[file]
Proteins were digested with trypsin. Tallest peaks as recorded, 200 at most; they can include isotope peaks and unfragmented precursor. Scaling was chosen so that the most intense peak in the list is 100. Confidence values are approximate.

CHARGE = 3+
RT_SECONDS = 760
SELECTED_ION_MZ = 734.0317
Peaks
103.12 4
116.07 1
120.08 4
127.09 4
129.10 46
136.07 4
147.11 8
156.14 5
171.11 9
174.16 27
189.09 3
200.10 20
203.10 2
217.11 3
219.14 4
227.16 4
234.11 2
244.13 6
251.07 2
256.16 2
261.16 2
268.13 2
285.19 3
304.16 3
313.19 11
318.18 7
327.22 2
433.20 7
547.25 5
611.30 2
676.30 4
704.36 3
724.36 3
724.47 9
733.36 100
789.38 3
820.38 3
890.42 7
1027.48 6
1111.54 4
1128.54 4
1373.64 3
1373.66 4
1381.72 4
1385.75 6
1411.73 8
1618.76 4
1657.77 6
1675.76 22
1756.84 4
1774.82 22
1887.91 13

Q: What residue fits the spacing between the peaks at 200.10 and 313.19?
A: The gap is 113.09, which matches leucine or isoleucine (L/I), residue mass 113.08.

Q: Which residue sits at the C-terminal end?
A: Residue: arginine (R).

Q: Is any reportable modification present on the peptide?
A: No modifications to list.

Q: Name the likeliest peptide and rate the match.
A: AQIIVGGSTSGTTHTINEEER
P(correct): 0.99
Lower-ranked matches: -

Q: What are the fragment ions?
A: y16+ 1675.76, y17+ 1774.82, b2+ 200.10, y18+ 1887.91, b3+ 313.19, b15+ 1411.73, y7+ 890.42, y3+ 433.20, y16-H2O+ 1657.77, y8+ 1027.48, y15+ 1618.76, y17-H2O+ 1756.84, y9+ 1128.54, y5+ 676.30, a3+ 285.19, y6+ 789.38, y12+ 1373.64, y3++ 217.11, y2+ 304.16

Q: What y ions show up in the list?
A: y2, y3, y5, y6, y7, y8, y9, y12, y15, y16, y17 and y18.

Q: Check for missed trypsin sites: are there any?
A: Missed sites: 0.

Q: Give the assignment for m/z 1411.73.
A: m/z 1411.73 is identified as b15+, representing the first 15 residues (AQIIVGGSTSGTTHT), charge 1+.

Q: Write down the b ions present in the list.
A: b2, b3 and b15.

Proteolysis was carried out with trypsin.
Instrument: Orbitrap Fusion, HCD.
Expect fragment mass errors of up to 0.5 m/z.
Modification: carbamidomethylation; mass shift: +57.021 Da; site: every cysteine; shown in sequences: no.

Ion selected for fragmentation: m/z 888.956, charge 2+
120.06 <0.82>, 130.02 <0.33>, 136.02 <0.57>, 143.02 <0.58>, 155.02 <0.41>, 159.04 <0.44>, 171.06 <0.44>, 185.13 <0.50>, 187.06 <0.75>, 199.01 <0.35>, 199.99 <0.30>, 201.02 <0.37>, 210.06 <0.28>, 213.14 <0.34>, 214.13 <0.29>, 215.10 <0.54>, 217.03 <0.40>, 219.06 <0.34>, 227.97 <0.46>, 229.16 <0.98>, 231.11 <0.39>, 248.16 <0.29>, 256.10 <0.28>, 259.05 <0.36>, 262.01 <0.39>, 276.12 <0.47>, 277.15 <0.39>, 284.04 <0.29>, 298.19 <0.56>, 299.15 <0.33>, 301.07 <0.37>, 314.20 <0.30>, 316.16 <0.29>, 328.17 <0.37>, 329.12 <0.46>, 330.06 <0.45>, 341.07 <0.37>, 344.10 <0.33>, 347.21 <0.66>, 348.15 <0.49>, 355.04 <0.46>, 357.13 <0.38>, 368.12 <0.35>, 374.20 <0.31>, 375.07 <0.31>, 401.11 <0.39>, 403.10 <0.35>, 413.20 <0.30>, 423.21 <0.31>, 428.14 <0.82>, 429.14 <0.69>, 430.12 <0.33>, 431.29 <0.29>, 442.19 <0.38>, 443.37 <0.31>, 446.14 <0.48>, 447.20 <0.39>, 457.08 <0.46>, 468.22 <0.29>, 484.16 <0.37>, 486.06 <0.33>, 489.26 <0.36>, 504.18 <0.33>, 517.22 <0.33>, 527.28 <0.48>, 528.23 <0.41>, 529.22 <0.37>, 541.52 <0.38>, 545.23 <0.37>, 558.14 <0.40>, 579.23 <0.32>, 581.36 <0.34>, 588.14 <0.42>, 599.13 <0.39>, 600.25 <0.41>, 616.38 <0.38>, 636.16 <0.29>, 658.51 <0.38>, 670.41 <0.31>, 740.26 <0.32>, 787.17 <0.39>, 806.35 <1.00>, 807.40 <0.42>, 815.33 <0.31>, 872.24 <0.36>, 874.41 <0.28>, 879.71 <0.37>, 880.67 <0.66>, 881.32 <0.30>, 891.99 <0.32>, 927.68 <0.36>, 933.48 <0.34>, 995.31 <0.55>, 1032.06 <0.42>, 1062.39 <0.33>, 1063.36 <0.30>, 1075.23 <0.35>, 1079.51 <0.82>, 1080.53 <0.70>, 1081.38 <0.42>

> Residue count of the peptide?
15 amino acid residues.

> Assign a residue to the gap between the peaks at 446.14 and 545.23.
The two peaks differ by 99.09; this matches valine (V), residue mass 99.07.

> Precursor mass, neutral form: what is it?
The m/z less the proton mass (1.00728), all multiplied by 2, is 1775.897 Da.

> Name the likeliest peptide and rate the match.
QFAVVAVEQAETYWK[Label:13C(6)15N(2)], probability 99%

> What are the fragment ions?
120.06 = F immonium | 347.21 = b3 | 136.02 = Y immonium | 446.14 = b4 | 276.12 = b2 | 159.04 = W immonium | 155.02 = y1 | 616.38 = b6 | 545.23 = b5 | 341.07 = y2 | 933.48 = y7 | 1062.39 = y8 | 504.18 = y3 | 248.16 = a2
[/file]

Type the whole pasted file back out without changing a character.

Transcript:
Proteins were digested with trypsin. Tallest peaks as recorded, 200 at most; they can include isotope peaks and unfragmented precursor. Scaling was chosen so that the most intense peak in the list is 100. Confidence values are approximate.

CHARGE = 3+
RT_SECONDS = 760
SELECTED_ION_MZ = 734.0317
Peaks
103.12 4
116.07 1
120.08 4
127.09 4
129.10 46
136.07 4
147.11 8
156.14 5
171.11 9
174.16 27
189.09 3
200.10 20
203.10 2
217.11 3
219.14 4
227.16 4
234.11 2
244.13 6
251.07 2
256.16 2
261.16 2
268.13 2
285.19 3
304.16 3
313.19 11
318.18 7
327.22 2
433.20 7
547.25 5
611.30 2
676.30 4
704.36 3
724.36 3
724.47 9
733.36 100
789.38 3
820.38 3
890.42 7
1027.48 6
1111.54 4
1128.54 4
1373.64 3
1373.66 4
1381.72 4
1385.75 6
1411.73 8
1618.76 4
1657.77 6
1675.76 22
1756.84 4
1774.82 22
1887.91 13

Q: What residue fits the spacing between the peaks at 200.10 and 313.19?
A: The gap is 113.09, which matches leucine or isoleucine (L/I), residue mass 113.08.

Q: Which residue sits at the C-terminal end?
A: Residue: arginine (R).

Q: Is any reportable modification present on the peptide?
A: No modifications to list.

Q: Name the likeliest peptide and rate the match.
A: AQIIVGGSTSGTTHTINEEER
P(correct): 0.99
Lower-ranked matches: -

Q: What are the fragment ions?
A: y16+ 1675.76, y17+ 1774.82, b2+ 200.10, y18+ 1887.91, b3+ 313.19, b15+ 1411.73, y7+ 890.42, y3+ 433.20, y16-H2O+ 1657.77, y8+ 1027.48, y15+ 1618.76, y17-H2O+ 1756.84, y9+ 1128.54, y5+ 676.30, a3+ 285.19, y6+ 789.38, y12+ 1373.64, y3++ 217.11, y2+ 304.16

Q: What y ions show up in the list?
A: y2, y3, y5, y6, y7, y8, y9, y12, y15, y16, y17 and y18.

Q: Check for missed trypsin sites: are there any?
A: Missed sites: 0.

Q: Give the assignment for m/z 1411.73.
A: m/z 1411.73 is identified as b15+, representing the first 15 residues (AQIIVGGSTSGTTHT), charge 1+.

Q: Write down the b ions present in the list.
A: b2, b3 and b15.

Proteolysis was carried out with trypsin.
Instrument: Orbitrap Fusion, HCD.
Expect fragment mass errors of up to 0.5 m/z.
Modification: carbamidomethylation; mass shift: +57.021 Da; site: every cysteine; shown in sequences: no.

Ion selected for fragmentation: m/z 888.956, charge 2+
120.06 <0.82>, 130.02 <0.33>, 136.02 <0.57>, 143.02 <0.58>, 155.02 <0.41>, 159.04 <0.44>, 171.06 <0.44>, 185.13 <0.50>, 187.06 <0.75>, 199.01 <0.35>, 199.99 <0.30>, 201.02 <0.37>, 210.06 <0.28>, 213.14 <0.34>, 214.13 <0.29>, 215.10 <0.54>, 217.03 <0.40>, 219.06 <0.34>, 227.97 <0.46>, 229.16 <0.98>, 231.11 <0.39>, 248.16 <0.29>, 256.10 <0.28>, 259.05 <0.36>, 262.01 <0.39>, 276.12 <0.47>, 277.15 <0.39>, 284.04 <0.29>, 298.19 <0.56>, 299.15 <0.33>, 301.07 <0.37>, 314.20 <0.30>, 316.16 <0.29>, 328.17 <0.37>, 329.12 <0.46>, 330.06 <0.45>, 341.07 <0.37>, 344.10 <0.33>, 347.21 <0.66>, 348.15 <0.49>, 355.04 <0.46>, 357.13 <0.38>, 368.12 <0.35>, 374.20 <0.31>, 375.07 <0.31>, 401.11 <0.39>, 403.10 <0.35>, 413.20 <0.30>, 423.21 <0.31>, 428.14 <0.82>, 429.14 <0.69>, 430.12 <0.33>, 431.29 <0.29>, 442.19 <0.38>, 443.37 <0.31>, 446.14 <0.48>, 447.20 <0.39>, 457.08 <0.46>, 468.22 <0.29>, 484.16 <0.37>, 486.06 <0.33>, 489.26 <0.36>, 504.18 <0.33>, 517.22 <0.33>, 527.28 <0.48>, 528.23 <0.41>, 529.22 <0.37>, 541.52 <0.38>, 545.23 <0.37>, 558.14 <0.40>, 579.23 <0.32>, 581.36 <0.34>, 588.14 <0.42>, 599.13 <0.39>, 600.25 <0.41>, 616.38 <0.38>, 636.16 <0.29>, 658.51 <0.38>, 670.41 <0.31>, 740.26 <0.32>, 787.17 <0.39>, 806.35 <1.00>, 807.40 <0.42>, 815.33 <0.31>, 872.24 <0.36>, 874.41 <0.28>, 879.71 <0.37>, 880.67 <0.66>, 881.32 <0.30>, 891.99 <0.32>, 927.68 <0.36>, 933.48 <0.34>, 995.31 <0.55>, 1032.06 <0.42>, 1062.39 <0.33>, 1063.36 <0.30>, 1075.23 <0.35>, 1079.51 <0.82>, 1080.53 <0.70>, 1081.38 <0.42>

> Residue count of the peptide?
15 amino acid residues.

> Assign a residue to the gap between the peaks at 446.14 and 545.23.
The two peaks differ by 99.09; this matches valine (V), residue mass 99.07.

> Precursor mass, neutral form: what is it?
The m/z less the proton mass (1.00728), all multiplied by 2, is 1775.897 Da.

> Name the likeliest peptide and rate the match.
QFAVVAVEQAETYWK[Label:13C(6)15N(2)], probability 99%

> What are the fragment ions?
120.06 = F immonium | 347.21 = b3 | 136.02 = Y immonium | 446.14 = b4 | 276.12 = b2 | 159.04 = W immonium | 155.02 = y1 | 616.38 = b6 | 545.23 = b5 | 341.07 = y2 | 933.48 = y7 | 1062.39 = y8 | 504.18 = y3 | 248.16 = a2